194

I've read this question about javascript trim, with a regex answer.

Then I expect trim to remove the inner space between Hello and World.

function myFunction() {
    alert("Hello World ".trim());
}

EDITED

Why I expected that!?

Nonsense! Obviously trim doesn't remove inner spaces!, only leading and trailing ones, that's how trim works, then this was a very wrong question, my apologies.

5
  • 18
    trim removes whitespace from the beginning and end of a string
    – Manse
    May 29, 2012 at 13:42
  • 3
    Trim removes whitespace from before and after a string. Hello World is already "trimmed'.
    – gen_Eric
    May 29, 2012 at 13:42
  • 4
    @void: That's not "trimming", that's a different problem.
    – gen_Eric
    May 29, 2012 at 13:43
  • related stackoverflow.com/questions/6623231/…
    – Adriano
    Jul 15, 2014 at 11:38
  • Heh.. "obviously" trim will trim something but not from the "middle" ... you need a stripping instead of trimming.. a nice regex like someone already pointed out :-)
    – AlexD
    Apr 6, 2023 at 20:47

7 Answers 7

394

For space-character removal use

"hello world".replace(/\s/g, "");

for all white space use the suggestion by Rocket in the comments below!

4
  • 20
    @RocketHazmat yes! the correct answer! though this might be slightly more efficient: str.replace(/\s+/g, '')
    – jackocnr
    Jan 8, 2014 at 1:47
  • @RocketHazmat : what do u mean by other white spaces? '.replace(/ /g, '')' this will remove all white spaces right? Oct 13, 2017 at 6:57
  • 4
    @PitchiahNatarajan \s will match spaces, tabs, and new lines.
    – gen_Eric
    Oct 15, 2017 at 20:13
  • Old answer, but my benchmark shows that .replace(/\s/g, "") is a bit faster than using \s+. ( jsben.ch/Of8ci ) But I believe the difference is negligible for most purposes...
    – Jay Lee
    Apr 7 at 13:19
56

You can use

"Hello World ".replace(/\s+/g, '');

trim() only removes trailing spaces on the string (first and last on the chain). In this case this regExp is faster because you can remove one or more spaces at the same time.

If you change the replacement empty string to '$', the difference becomes much clearer:

var string= '  Q  W E   R TY ';
console.log(string.replace(/\s/g, '$'));  // $$Q$$W$E$$$R$TY$
console.log(string.replace(/\s+/g, '#')); // #Q#W#E#R#TY#

Performance comparison - /\s+/g is faster. See here: http://jsperf.com/s-vs-s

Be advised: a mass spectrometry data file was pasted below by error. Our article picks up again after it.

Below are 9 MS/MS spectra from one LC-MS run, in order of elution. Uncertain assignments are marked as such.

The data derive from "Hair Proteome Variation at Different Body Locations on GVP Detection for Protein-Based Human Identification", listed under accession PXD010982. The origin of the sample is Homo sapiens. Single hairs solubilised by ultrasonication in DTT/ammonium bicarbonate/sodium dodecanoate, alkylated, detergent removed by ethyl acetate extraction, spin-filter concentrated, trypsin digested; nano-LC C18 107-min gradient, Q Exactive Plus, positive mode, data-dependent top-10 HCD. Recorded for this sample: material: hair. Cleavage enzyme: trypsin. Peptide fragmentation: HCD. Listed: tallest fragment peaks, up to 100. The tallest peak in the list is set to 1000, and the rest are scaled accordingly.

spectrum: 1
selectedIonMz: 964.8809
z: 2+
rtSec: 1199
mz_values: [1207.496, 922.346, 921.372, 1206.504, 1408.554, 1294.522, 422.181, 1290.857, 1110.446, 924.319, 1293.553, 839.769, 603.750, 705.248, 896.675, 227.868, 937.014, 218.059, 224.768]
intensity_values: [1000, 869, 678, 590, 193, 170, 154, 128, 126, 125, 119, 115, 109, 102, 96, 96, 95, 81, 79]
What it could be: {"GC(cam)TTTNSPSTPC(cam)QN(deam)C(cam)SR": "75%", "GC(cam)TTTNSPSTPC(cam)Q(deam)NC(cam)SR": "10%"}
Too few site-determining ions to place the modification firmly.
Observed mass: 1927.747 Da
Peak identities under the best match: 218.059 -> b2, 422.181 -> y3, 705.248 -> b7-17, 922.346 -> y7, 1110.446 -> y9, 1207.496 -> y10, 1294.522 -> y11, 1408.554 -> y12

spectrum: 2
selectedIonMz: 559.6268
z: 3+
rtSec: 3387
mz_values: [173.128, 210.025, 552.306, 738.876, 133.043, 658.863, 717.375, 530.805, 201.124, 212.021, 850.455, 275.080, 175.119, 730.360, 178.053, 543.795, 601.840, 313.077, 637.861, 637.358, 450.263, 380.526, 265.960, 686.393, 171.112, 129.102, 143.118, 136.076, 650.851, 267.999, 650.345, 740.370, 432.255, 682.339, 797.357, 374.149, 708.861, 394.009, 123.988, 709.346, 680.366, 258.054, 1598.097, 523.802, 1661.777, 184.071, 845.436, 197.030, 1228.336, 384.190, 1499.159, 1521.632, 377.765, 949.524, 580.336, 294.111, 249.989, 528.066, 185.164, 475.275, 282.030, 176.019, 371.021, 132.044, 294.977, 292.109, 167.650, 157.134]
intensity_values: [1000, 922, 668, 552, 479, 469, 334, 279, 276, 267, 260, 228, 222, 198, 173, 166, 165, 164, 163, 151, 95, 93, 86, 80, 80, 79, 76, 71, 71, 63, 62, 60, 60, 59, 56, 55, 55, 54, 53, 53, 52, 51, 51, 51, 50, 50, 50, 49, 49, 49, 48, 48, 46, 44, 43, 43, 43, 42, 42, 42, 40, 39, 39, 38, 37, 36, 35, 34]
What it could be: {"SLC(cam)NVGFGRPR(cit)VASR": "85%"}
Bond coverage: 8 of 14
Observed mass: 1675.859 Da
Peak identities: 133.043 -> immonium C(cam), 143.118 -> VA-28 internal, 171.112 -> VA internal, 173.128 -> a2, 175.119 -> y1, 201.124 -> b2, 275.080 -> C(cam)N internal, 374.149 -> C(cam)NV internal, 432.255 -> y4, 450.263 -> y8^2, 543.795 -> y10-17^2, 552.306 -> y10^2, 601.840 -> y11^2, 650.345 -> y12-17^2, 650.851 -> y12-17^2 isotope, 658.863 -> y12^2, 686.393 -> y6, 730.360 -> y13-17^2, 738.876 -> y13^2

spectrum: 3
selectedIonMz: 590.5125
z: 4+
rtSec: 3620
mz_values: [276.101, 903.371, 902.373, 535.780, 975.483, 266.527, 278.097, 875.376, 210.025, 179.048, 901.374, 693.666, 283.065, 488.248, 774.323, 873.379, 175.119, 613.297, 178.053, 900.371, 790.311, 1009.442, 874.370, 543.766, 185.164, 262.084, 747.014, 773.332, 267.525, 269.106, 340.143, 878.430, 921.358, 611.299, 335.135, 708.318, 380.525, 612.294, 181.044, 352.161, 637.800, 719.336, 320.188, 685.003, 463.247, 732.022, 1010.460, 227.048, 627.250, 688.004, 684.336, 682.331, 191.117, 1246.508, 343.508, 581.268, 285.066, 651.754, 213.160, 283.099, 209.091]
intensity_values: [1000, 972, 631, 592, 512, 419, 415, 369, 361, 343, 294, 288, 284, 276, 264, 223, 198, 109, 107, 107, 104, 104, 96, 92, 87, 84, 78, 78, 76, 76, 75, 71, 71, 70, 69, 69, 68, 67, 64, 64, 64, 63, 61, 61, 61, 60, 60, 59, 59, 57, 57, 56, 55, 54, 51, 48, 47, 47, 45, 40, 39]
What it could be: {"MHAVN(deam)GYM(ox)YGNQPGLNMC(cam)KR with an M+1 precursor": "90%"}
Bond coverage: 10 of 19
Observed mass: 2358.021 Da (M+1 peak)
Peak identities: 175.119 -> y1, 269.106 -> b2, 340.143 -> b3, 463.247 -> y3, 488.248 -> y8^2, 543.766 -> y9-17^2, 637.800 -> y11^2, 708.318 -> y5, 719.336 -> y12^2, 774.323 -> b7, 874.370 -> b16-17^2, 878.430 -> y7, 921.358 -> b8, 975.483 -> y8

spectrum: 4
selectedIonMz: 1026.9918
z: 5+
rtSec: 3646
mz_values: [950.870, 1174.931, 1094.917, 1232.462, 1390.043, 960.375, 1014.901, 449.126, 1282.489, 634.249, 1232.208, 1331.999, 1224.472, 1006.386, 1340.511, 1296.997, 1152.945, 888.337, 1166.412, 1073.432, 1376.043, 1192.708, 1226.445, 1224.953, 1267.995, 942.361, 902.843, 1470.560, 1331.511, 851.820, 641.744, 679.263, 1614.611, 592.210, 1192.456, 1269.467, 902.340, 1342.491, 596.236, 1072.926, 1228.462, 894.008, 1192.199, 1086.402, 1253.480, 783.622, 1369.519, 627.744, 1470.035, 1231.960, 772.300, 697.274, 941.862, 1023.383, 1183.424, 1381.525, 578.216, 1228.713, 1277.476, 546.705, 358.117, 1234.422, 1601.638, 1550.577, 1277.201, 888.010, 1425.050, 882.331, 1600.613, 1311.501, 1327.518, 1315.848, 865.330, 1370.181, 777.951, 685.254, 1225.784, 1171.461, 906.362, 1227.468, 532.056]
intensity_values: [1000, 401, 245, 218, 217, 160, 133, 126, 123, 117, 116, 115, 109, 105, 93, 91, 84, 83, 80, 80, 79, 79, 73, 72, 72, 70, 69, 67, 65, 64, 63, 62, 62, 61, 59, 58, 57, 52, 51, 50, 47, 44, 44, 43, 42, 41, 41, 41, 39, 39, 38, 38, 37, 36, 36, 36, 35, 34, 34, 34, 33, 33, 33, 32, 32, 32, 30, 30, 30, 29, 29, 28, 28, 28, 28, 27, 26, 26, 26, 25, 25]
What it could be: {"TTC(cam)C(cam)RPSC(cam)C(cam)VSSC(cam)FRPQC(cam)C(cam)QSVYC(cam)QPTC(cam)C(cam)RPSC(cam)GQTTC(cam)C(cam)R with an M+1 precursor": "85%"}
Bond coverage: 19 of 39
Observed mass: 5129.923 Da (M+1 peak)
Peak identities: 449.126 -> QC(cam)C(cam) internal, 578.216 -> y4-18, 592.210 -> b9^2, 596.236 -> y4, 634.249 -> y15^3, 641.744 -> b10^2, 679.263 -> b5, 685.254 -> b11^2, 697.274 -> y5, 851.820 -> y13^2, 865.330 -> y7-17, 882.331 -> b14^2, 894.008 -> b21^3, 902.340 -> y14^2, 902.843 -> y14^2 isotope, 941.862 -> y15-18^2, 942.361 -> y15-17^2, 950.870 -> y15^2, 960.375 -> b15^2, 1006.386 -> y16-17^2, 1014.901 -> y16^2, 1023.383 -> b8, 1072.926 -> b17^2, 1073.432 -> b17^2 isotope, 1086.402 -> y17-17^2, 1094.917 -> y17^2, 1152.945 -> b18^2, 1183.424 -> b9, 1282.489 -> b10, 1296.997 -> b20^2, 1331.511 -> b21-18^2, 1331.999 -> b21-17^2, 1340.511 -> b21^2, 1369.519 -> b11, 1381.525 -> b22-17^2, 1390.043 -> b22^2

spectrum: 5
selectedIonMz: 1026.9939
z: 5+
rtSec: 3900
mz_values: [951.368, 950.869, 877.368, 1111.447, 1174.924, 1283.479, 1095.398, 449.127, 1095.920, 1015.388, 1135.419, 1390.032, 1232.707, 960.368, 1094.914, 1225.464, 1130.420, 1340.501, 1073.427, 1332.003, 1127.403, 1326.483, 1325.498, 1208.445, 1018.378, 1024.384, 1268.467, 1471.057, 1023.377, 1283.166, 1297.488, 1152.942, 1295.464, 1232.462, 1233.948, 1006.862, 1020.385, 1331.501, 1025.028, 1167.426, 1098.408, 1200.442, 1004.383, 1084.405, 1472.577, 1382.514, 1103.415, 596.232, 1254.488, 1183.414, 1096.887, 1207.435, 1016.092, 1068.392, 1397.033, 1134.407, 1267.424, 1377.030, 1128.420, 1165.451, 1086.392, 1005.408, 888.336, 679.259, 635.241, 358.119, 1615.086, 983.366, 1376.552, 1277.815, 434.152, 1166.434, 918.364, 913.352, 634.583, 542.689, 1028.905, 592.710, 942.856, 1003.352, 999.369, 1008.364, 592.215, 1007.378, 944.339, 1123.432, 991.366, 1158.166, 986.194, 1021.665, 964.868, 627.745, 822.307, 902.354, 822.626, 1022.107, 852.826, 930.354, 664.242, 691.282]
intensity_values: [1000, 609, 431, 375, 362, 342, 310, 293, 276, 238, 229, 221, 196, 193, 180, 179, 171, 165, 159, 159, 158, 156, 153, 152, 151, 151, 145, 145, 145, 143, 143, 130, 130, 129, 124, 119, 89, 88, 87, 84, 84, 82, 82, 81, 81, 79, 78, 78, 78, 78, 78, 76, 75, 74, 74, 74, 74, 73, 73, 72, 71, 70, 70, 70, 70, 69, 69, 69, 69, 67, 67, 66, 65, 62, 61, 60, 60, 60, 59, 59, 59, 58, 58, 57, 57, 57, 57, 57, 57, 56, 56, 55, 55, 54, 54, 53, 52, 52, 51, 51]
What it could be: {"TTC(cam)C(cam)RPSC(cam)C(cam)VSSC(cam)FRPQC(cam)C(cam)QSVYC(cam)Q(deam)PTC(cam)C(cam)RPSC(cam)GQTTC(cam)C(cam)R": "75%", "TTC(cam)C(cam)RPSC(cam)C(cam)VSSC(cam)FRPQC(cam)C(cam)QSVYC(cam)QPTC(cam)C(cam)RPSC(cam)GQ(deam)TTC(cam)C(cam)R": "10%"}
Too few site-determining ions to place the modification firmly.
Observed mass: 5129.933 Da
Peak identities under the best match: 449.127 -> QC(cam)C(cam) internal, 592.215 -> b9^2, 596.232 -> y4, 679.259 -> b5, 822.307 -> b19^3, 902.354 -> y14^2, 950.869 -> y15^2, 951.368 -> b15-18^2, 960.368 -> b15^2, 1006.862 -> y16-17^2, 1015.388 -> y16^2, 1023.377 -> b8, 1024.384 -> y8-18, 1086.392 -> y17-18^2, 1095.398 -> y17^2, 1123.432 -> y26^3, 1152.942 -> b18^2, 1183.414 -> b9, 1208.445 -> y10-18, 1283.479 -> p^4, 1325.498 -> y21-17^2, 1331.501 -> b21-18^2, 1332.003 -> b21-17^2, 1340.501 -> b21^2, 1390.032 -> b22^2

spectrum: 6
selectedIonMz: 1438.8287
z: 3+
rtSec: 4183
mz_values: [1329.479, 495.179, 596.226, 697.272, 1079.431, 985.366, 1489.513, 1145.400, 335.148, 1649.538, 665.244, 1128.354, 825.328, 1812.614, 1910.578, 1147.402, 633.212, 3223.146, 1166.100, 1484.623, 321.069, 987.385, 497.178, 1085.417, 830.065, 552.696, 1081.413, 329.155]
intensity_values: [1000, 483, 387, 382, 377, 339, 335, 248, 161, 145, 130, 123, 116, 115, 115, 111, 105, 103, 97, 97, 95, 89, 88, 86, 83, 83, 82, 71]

Update

You can use too:

console.log(string.replaceAll(/\s/, '#')); // #Q#W#E#R#TY#

String.prototype.replaceAll()

4
  • The currently accepted answer does the same thing. Please present some relevant tests indicating this is faster than that answer by anything more than nanoseconds. Apr 10, 2020 at 12:31
  • @HereticMonkey Updated!
    – ArlanG
    Apr 14, 2020 at 14:01
  • 2
    Thank you for the example, made it crystal clear what the difference is doing.
    – Sigex
    Dec 9, 2021 at 21:53
  • 1
    please update your answer with replaceAll Mar 31, 2023 at 16:03
16

The best way is to do it this way if you only want to replace the whitespaces:

let str = " H e l l o 1  5 9   ";
let onlyCharacters = str.replaceAll(" ", "");

// onlyCharacters = Hello159

I used str.replace(/\s/g, ""); a lot but it does not work in all the browsers for example it does not work in duckduckgo in android and also it does not work in android webview.

12

Probably because you forgot to implement the solution in the accepted answer. That's the code that makes trim() work.

update

This answer only applies to older browsers. Newer browsers apparently support trim() natively.

2
6

You can use Strings replace method with a regular expression.

"Hello World ".replace(/ /g, "");

The replace() method returns a new string with some or all matches of a pattern replaced by a replacement. The pattern can be a string or a RegExp

RegExp

  • / / - Regular expression matching spaces

  • g - Global flag; find all matches rather than stopping after the first match

const str = "H    e            l l       o  World! ".replace(/ /g, "");
document.getElementById("greeting").innerText = str;
<p id="greeting"><p>

0

You could use a recursive solution:

function removeWhitespaces(string, i = 0, res = "") {
  if (i >= string.length)
    return res
  else
  if (string[i] == " ")
    return removeWhitespaces(string, i + 1, res)
  else
    return removeWhitespaces(string, i + 1, res += string[i])
}

console.log(removeWhitespaces(" Hello World,   how is it going ? "))

0

Precise answer to how to approach this depends on precise intention. To remove any and/or all white space characters you should use:

's t r i n g'.replace(\s+\g, '')

If the intention is to only remove specific types of whitespaces (ie. thin or hair spaces) they have to be listed explicitely like this:

's t r i n g'.replace(\ |\t \g, '')

However if the intention is to remove just plain spaces only, then performance wise the best solution is:

's t r i n g'.replace(' ', '')


Here is a benchmark comparing results. There is a slight performance variance amongst the regexp solutions, but its rather insignificant. However string based replace outperforms regexps in the linked benchamrk by about an order of magnitude of ops/s. (https://jsbench.me/drlfuphfhk/1)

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